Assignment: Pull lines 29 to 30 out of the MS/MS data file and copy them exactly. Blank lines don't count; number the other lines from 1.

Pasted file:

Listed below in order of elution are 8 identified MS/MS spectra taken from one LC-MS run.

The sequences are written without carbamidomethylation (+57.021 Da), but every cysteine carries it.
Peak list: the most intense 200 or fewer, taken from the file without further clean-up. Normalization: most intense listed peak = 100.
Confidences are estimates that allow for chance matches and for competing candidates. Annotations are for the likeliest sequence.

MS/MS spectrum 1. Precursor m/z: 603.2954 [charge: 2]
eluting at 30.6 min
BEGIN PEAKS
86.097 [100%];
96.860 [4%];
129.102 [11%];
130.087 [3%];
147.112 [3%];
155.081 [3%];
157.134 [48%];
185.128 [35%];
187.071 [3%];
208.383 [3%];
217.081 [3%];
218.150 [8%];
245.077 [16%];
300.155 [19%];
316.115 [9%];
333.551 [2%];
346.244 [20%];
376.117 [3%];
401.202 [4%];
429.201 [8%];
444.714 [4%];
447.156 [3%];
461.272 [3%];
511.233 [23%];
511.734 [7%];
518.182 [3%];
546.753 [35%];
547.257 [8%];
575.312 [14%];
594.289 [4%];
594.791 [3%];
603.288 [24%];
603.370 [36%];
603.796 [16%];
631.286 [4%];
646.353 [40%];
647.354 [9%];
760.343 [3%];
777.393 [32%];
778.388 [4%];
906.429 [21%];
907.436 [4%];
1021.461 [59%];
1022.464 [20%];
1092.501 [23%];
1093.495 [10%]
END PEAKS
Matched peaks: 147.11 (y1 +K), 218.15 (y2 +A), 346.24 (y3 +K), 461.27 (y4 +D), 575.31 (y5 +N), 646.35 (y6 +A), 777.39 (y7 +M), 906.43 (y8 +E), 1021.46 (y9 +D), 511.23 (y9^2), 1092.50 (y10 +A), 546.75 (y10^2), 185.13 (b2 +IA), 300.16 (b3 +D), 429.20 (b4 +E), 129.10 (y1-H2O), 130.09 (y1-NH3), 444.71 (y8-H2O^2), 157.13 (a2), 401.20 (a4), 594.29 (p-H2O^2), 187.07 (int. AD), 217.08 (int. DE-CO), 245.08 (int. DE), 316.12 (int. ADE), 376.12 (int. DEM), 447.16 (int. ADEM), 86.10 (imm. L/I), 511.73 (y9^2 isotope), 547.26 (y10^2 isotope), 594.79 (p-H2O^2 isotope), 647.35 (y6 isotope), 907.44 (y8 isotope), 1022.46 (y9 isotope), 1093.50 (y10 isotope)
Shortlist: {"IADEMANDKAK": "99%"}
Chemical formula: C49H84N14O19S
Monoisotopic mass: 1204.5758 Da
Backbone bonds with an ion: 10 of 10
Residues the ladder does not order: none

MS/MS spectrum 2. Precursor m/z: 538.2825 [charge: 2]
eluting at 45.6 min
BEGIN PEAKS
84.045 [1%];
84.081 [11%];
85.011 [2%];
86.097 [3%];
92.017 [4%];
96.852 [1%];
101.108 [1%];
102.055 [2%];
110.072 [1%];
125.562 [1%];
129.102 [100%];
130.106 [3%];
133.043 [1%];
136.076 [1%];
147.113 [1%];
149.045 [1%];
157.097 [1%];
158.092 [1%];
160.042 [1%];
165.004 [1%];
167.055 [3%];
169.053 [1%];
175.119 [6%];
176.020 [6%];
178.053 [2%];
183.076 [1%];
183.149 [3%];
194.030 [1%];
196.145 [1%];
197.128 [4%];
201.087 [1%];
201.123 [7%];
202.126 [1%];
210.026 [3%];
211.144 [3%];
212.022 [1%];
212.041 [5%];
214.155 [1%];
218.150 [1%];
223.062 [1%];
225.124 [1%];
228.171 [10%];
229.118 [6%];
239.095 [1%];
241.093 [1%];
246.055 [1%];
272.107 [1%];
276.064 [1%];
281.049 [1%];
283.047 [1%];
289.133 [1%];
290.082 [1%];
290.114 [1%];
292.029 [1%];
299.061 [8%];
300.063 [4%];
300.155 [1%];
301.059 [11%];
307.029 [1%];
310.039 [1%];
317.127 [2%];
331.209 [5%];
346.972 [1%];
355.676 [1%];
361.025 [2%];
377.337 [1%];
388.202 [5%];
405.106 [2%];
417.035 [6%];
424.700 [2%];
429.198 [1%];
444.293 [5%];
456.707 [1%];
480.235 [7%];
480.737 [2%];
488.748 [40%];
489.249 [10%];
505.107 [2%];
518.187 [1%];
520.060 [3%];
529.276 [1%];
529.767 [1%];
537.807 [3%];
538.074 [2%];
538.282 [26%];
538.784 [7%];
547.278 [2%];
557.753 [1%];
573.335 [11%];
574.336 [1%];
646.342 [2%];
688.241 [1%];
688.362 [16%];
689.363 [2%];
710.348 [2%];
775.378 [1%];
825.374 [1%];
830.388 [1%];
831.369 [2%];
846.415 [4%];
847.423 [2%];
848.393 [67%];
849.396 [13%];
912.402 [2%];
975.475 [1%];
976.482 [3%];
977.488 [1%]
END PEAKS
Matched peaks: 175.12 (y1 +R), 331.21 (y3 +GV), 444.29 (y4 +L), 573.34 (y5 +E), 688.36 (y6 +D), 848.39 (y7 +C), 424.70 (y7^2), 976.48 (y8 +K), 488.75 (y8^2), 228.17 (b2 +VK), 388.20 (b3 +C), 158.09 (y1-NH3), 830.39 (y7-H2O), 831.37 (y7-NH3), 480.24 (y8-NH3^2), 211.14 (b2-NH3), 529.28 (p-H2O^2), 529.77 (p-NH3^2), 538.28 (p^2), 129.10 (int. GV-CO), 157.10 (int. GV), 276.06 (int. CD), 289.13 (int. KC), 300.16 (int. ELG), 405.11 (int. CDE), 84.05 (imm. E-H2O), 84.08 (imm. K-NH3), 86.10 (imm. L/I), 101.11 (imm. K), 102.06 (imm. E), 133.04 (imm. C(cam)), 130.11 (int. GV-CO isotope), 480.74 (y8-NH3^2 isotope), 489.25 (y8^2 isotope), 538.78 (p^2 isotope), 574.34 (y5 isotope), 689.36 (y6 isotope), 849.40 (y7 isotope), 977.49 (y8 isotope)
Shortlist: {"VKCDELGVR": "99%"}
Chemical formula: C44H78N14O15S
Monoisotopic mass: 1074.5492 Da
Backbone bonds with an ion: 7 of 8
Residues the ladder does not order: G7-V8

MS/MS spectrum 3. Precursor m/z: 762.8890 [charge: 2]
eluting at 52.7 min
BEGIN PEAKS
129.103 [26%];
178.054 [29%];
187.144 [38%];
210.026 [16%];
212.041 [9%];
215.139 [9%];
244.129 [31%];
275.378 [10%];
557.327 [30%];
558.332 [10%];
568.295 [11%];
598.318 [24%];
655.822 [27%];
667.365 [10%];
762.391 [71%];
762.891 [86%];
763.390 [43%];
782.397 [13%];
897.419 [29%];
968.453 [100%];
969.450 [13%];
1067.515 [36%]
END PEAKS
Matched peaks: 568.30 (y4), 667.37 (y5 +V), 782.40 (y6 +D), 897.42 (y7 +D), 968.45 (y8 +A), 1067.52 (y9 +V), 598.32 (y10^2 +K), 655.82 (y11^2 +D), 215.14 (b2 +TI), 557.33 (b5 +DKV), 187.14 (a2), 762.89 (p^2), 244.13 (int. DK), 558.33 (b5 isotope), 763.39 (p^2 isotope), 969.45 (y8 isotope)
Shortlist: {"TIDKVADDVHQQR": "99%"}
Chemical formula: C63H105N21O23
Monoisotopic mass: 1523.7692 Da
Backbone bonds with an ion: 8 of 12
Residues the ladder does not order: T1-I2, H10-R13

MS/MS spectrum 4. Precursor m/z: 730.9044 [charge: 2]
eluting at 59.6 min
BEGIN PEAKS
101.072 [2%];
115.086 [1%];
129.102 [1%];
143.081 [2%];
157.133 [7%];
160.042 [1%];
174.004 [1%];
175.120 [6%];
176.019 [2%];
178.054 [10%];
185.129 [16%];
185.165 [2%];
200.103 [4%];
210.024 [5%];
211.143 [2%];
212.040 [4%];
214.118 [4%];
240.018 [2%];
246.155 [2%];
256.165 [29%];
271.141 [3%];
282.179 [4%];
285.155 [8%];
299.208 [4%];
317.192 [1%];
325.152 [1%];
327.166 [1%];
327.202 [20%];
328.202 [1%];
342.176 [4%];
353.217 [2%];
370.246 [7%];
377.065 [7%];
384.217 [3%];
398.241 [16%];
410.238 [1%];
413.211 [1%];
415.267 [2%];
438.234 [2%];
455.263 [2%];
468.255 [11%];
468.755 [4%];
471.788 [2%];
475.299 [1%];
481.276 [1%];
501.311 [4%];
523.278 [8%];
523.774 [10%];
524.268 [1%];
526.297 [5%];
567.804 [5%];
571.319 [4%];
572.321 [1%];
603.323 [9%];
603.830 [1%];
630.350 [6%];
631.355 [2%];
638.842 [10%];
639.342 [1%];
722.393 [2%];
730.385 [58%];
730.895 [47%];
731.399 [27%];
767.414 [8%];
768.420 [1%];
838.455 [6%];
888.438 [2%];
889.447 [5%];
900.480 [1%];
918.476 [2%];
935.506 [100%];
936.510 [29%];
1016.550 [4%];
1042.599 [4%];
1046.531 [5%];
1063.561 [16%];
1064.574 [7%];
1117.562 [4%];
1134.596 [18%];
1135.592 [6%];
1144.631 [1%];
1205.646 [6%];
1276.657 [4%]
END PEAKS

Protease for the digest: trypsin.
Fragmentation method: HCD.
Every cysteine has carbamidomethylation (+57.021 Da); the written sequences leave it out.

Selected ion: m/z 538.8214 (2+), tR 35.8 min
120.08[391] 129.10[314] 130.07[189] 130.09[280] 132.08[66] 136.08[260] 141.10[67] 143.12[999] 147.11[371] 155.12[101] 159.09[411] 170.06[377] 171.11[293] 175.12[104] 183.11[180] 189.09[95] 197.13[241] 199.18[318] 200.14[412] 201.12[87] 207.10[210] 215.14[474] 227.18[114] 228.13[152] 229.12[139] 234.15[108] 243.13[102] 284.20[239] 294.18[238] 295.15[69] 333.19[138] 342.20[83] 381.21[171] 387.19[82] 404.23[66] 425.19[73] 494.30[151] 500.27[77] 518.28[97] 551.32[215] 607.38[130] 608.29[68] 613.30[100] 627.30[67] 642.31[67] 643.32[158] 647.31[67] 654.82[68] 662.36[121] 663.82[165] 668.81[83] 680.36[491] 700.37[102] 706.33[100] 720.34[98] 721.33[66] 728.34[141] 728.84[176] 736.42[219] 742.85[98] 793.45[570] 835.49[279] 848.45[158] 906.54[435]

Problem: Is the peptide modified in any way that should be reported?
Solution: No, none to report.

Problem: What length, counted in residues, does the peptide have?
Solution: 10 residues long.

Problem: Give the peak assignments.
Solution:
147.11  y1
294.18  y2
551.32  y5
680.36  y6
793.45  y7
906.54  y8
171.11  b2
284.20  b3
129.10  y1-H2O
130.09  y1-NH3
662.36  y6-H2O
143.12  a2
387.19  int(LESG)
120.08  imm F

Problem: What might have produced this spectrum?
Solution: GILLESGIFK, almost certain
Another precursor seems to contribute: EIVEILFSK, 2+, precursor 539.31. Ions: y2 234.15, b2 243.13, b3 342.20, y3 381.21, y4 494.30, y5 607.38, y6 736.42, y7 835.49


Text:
447.156 [3%];
461.272 [3%];